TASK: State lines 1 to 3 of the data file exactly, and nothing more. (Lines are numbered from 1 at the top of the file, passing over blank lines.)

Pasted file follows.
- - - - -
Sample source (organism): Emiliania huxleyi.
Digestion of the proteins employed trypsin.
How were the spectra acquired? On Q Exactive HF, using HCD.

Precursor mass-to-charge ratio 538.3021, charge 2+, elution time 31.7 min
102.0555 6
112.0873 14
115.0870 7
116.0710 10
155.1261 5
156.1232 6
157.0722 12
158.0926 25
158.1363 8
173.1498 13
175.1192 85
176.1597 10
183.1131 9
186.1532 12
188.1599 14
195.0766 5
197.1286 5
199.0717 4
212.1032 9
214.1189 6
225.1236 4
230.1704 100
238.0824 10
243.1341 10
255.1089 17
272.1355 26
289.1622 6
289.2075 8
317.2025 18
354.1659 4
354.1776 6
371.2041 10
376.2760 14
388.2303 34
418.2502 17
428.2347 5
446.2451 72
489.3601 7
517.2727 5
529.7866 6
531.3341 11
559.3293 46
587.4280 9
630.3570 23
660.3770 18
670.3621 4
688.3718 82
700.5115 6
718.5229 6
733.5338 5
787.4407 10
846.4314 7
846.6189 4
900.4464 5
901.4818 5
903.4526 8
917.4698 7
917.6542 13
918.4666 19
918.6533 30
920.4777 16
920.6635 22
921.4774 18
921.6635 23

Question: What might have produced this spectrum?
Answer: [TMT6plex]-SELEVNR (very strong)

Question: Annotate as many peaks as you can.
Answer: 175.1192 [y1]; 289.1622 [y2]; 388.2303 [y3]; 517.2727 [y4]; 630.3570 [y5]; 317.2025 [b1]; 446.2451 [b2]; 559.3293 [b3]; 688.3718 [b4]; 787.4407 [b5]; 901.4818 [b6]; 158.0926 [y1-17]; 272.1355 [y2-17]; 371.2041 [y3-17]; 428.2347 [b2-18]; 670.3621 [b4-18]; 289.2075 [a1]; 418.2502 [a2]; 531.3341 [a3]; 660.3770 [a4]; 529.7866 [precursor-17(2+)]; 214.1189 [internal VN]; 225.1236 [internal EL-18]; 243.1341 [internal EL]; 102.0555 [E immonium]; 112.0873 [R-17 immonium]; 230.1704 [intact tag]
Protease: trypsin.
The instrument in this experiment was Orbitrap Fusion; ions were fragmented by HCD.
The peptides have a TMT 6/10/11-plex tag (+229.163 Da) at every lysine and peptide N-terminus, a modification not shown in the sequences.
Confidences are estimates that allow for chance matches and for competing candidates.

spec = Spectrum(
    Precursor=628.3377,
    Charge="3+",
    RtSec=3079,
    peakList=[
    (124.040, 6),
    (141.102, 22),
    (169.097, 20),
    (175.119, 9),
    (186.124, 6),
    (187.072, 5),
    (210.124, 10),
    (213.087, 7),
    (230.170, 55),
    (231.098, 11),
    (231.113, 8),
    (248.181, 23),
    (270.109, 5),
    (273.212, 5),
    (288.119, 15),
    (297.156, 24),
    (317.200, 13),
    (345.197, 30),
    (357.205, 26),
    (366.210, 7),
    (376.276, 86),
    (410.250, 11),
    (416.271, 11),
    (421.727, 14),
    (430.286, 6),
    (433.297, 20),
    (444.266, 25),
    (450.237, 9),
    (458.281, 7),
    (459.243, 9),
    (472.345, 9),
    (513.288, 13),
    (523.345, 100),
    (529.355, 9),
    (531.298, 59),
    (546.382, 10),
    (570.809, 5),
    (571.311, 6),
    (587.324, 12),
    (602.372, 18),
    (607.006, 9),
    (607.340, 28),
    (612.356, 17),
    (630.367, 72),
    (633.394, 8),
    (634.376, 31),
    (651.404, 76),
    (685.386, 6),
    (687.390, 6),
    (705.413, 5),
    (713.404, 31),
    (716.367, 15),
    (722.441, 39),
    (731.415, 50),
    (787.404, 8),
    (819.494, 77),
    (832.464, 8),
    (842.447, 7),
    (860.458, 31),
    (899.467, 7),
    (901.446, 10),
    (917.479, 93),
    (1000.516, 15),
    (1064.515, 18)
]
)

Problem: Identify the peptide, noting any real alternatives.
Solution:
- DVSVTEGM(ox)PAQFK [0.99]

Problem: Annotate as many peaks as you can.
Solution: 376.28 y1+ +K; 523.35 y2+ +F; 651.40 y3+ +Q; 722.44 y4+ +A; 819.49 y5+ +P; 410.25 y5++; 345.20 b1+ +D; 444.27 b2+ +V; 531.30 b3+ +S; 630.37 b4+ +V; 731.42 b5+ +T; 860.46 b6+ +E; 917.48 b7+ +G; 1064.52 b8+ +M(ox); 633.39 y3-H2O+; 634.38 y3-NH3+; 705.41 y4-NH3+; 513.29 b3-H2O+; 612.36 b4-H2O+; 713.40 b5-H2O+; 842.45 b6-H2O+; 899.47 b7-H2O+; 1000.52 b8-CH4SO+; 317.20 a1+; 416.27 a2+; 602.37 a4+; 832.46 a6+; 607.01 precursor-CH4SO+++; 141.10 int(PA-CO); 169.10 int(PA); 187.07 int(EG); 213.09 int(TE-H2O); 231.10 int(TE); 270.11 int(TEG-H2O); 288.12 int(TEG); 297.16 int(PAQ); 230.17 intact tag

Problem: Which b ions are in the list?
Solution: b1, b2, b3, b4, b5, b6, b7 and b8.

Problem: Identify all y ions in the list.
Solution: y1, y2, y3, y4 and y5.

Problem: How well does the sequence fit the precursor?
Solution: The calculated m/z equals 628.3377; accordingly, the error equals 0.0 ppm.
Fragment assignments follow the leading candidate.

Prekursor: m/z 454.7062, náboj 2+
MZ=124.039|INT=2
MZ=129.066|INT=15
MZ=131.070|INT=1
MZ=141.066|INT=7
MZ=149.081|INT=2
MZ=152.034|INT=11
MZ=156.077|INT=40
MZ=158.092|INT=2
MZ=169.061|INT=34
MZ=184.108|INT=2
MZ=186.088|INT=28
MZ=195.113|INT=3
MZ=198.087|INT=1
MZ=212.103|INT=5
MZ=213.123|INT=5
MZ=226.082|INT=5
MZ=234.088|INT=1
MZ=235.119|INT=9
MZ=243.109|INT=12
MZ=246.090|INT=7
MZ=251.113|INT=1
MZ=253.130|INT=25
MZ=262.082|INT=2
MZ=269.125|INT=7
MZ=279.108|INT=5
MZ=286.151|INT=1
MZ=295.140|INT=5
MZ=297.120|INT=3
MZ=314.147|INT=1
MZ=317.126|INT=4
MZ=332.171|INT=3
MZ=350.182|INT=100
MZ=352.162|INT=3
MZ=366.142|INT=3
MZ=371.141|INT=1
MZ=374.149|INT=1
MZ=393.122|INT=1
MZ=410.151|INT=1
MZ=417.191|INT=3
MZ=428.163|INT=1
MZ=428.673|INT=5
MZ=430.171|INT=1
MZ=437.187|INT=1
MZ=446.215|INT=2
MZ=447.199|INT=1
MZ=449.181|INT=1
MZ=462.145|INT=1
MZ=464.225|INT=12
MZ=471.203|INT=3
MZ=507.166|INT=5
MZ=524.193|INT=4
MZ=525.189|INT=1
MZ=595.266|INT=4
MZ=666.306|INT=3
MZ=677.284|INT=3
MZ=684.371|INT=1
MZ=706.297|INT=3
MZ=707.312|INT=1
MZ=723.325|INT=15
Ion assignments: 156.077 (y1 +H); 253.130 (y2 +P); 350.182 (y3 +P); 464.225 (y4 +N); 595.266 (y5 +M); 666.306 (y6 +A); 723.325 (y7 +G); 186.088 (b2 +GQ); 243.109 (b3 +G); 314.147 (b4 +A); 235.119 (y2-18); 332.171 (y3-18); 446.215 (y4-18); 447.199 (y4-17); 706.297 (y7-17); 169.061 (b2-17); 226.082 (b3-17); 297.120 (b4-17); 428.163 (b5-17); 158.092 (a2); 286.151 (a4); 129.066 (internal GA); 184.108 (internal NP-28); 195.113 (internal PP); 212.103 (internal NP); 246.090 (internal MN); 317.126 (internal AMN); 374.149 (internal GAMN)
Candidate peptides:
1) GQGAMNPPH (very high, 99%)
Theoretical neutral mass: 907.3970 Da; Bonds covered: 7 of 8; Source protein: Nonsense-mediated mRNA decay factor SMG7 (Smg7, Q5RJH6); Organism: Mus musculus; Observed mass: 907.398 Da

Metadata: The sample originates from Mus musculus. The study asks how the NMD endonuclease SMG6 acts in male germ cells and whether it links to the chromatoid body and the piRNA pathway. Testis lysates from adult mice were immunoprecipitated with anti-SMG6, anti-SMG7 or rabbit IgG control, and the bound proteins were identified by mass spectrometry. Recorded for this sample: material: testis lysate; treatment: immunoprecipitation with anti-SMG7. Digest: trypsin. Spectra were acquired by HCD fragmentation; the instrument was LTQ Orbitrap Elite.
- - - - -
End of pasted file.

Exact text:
Sample source (organism): Emiliania huxleyi.
Digestion of the proteins employed trypsin.
How were the spectra acquired? On Q Exactive HF, using HCD.